No money to move?
New Portmore municipal building remains largely empty long after constructionWednesday, October 20, 2021
A building completed by the Portmore Municipal Corporation for its offices and other commercial use stands void of occupants almost two years after completion.
Located in Braeton, Portmore, the project is the result of a $190-million contract issued in May 2017 for construction. Work began about a month later and was slated to be undertaken over 20 months, with scheduled completion in February 2019.
The building, enclosed in zinc fencing, remains an eye-catching, but empty, edifice.
The municipality currently leases space for its offices at Portmore Pines Plaza nearby. The local government body continues to pay for the leased space while its new accommodation stands empty.
The Jamaica Observer reached out to Portmore Mayor Leon Thomas over a three-week period but, at last report on Friday, October 15, the mayor was out of office.
The mayor, who had suggested a face-to-face meeting initially, ceased communication with the Business Observer when a link for a Zoom meeting was sent for the identical time he had indicated.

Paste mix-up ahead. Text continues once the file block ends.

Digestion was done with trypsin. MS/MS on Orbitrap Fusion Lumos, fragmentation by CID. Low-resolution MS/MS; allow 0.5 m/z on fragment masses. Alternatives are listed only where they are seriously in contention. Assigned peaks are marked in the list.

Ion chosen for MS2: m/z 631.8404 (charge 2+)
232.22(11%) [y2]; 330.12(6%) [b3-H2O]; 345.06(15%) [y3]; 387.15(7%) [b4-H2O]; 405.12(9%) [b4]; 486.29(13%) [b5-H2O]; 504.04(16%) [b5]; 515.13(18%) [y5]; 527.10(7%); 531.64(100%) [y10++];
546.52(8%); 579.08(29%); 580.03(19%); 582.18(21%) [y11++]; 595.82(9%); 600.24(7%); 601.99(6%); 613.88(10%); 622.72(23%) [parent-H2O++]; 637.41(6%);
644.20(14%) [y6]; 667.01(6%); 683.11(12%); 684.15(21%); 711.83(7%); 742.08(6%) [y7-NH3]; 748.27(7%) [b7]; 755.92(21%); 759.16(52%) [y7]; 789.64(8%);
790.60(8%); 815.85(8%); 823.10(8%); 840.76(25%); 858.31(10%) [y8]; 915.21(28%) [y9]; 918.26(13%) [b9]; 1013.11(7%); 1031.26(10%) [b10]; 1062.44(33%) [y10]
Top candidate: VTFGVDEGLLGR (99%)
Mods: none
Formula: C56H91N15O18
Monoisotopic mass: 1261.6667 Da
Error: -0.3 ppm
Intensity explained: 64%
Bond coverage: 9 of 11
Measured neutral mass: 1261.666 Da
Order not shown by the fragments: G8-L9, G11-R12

His assistant later explained that he did Zoom meetings with ministry officials only. He did not respond to subsequent telephone calls and e-mails over two weeks of attempts.
When the construction project began in 2018, Local Government and Rural Development Minister Desmond McKenzie said that the citizens of Portmore and its environs would benefit from the Government's investment.
He noted that the project would provide staff and elected representatives with “a modern, state-of-the art structure to more effectively and efficiently serve the public”.
Mayor Leon Thomas said then that the new structure will provide “more comfortable accommodation for staff, better enabling them to carry out their functions.
“We are expecting to deliver more than what we are offering and we'll be more comfortable. It will also enhance the municipality being a modern facility”.
The new building is described as a 22,654-square foot structure with a ground floor, first floor, and attic, with energy-efficient features such as solar street lighting and LED lighting.
The overall development plan includes access for the physically challenged, a car park, and water harvesting facility.
The Ministry of Local Government should have provided additional post-completion funds of between $15 million and $30 million for unspecified “necessary work” which might have included moving costs and furnishings.
Municipal corporations are supported by property tax collections. The island's 15 municipal corporations share a pie valued at approximately $7 billion, however, annual compliance is estimated at just above 60 per cent and may have been further impacted by economic fallout from COVID-19.